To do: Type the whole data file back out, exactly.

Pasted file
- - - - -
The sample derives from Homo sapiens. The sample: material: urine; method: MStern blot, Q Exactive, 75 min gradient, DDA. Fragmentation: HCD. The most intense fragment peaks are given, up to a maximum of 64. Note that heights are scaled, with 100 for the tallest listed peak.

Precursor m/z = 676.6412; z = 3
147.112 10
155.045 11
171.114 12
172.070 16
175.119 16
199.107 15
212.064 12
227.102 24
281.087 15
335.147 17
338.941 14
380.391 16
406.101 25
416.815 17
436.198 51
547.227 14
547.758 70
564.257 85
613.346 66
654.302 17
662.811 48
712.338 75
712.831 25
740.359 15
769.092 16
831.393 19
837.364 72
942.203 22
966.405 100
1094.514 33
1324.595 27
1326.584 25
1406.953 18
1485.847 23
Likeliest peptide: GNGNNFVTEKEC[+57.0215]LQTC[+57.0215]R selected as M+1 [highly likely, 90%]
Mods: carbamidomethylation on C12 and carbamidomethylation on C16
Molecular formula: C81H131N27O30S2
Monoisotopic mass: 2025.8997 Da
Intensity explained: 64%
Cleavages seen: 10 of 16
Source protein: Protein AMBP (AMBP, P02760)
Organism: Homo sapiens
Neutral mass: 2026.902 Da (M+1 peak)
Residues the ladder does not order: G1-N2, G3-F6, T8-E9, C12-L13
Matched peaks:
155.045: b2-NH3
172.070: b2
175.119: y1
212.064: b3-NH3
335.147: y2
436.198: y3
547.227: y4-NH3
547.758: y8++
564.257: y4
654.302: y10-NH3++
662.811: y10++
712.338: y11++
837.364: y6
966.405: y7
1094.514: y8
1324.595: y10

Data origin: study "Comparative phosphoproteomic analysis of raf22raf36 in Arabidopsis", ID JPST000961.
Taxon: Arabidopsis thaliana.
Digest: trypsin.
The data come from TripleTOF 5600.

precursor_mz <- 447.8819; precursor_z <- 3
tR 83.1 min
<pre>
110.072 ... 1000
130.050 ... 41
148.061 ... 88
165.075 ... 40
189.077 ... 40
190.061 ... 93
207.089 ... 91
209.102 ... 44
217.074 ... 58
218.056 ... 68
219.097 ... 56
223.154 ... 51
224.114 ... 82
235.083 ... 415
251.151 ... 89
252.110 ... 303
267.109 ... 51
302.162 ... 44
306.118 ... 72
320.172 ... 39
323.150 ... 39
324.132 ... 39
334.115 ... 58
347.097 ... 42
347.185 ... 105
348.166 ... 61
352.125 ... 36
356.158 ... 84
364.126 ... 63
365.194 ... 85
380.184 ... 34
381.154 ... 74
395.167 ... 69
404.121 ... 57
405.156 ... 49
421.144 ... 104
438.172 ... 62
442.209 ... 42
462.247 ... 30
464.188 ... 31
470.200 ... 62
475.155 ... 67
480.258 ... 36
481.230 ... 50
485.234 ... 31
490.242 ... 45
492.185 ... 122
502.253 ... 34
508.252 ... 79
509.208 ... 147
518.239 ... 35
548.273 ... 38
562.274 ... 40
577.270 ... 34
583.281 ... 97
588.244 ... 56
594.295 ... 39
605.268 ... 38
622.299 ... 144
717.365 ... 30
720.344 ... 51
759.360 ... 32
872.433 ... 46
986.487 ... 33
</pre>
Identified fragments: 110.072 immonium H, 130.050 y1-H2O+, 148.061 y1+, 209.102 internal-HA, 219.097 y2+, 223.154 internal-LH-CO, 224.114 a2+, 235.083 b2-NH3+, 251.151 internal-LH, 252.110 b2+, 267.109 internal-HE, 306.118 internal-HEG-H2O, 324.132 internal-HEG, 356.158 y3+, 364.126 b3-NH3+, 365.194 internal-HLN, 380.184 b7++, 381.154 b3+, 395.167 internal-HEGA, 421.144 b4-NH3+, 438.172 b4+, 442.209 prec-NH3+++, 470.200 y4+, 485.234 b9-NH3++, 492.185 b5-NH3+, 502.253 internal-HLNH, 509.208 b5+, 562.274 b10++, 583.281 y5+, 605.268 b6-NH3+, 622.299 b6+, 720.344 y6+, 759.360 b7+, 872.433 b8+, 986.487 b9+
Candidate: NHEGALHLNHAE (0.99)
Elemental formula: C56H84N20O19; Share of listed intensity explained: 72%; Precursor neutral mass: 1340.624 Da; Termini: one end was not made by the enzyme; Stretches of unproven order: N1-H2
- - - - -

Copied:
The sample derives from Homo sapiens. The sample: material: urine; method: MStern blot, Q Exactive, 75 min gradient, DDA. Fragmentation: HCD. The most intense fragment peaks are given, up to a maximum of 64. Note that heights are scaled, with 100 for the tallest listed peak.

Precursor m/z = 676.6412; z = 3
147.112 10
155.045 11
171.114 12
172.070 16
175.119 16
199.107 15
212.064 12
227.102 24
281.087 15
335.147 17
338.941 14
380.391 16
406.101 25
416.815 17
436.198 51
547.227 14
547.758 70
564.257 85
613.346 66
654.302 17
662.811 48
712.338 75
712.831 25
740.359 15
769.092 16
831.393 19
837.364 72
942.203 22
966.405 100
1094.514 33
1324.595 27
1326.584 25
1406.953 18
1485.847 23
Likeliest peptide: GNGNNFVTEKEC[+57.0215]LQTC[+57.0215]R selected as M+1 [highly likely, 90%]
Mods: carbamidomethylation on C12 and carbamidomethylation on C16
Molecular formula: C81H131N27O30S2
Monoisotopic mass: 2025.8997 Da
Intensity explained: 64%
Cleavages seen: 10 of 16
Source protein: Protein AMBP (AMBP, P02760)
Organism: Homo sapiens
Neutral mass: 2026.902 Da (M+1 peak)
Residues the ladder does not order: G1-N2, G3-F6, T8-E9, C12-L13
Matched peaks:
155.045: b2-NH3
172.070: b2
175.119: y1
212.064: b3-NH3
335.147: y2
436.198: y3
547.227: y4-NH3
547.758: y8++
564.257: y4
654.302: y10-NH3++
662.811: y10++
712.338: y11++
837.364: y6
966.405: y7
1094.514: y8
1324.595: y10

Data origin: study "Comparative phosphoproteomic analysis of raf22raf36 in Arabidopsis", ID JPST000961.
Taxon: Arabidopsis thaliana.
Digest: trypsin.
The data come from TripleTOF 5600.

precursor_mz <- 447.8819; precursor_z <- 3
tR 83.1 min
<pre>
110.072 ... 1000
130.050 ... 41
148.061 ... 88
165.075 ... 40
189.077 ... 40
190.061 ... 93
207.089 ... 91
209.102 ... 44
217.074 ... 58
218.056 ... 68
219.097 ... 56
223.154 ... 51
224.114 ... 82
235.083 ... 415
251.151 ... 89
252.110 ... 303
267.109 ... 51
302.162 ... 44
306.118 ... 72
320.172 ... 39
323.150 ... 39
324.132 ... 39
334.115 ... 58
347.097 ... 42
347.185 ... 105
348.166 ... 61
352.125 ... 36
356.158 ... 84
364.126 ... 63
365.194 ... 85
380.184 ... 34
381.154 ... 74
395.167 ... 69
404.121 ... 57
405.156 ... 49
421.144 ... 104
438.172 ... 62
442.209 ... 42
462.247 ... 30
464.188 ... 31
470.200 ... 62
475.155 ... 67
480.258 ... 36
481.230 ... 50
485.234 ... 31
490.242 ... 45
492.185 ... 122
502.253 ... 34
508.252 ... 79
509.208 ... 147
518.239 ... 35
548.273 ... 38
562.274 ... 40
577.270 ... 34
583.281 ... 97
588.244 ... 56
594.295 ... 39
605.268 ... 38
622.299 ... 144
717.365 ... 30
720.344 ... 51
759.360 ... 32
872.433 ... 46
986.487 ... 33
</pre>
Identified fragments: 110.072 immonium H, 130.050 y1-H2O+, 148.061 y1+, 209.102 internal-HA, 219.097 y2+, 223.154 internal-LH-CO, 224.114 a2+, 235.083 b2-NH3+, 251.151 internal-LH, 252.110 b2+, 267.109 internal-HE, 306.118 internal-HEG-H2O, 324.132 internal-HEG, 356.158 y3+, 364.126 b3-NH3+, 365.194 internal-HLN, 380.184 b7++, 381.154 b3+, 395.167 internal-HEGA, 421.144 b4-NH3+, 438.172 b4+, 442.209 prec-NH3+++, 470.200 y4+, 485.234 b9-NH3++, 492.185 b5-NH3+, 502.253 internal-HLNH, 509.208 b5+, 562.274 b10++, 583.281 y5+, 605.268 b6-NH3+, 622.299 b6+, 720.344 y6+, 759.360 b7+, 872.433 b8+, 986.487 b9+
Candidate: NHEGALHLNHAE (0.99)
Elemental formula: C56H84N20O19; Share of listed intensity explained: 72%; Precursor neutral mass: 1340.624 Da; Termini: one end was not made by the enzyme; Stretches of unproven order: N1-H2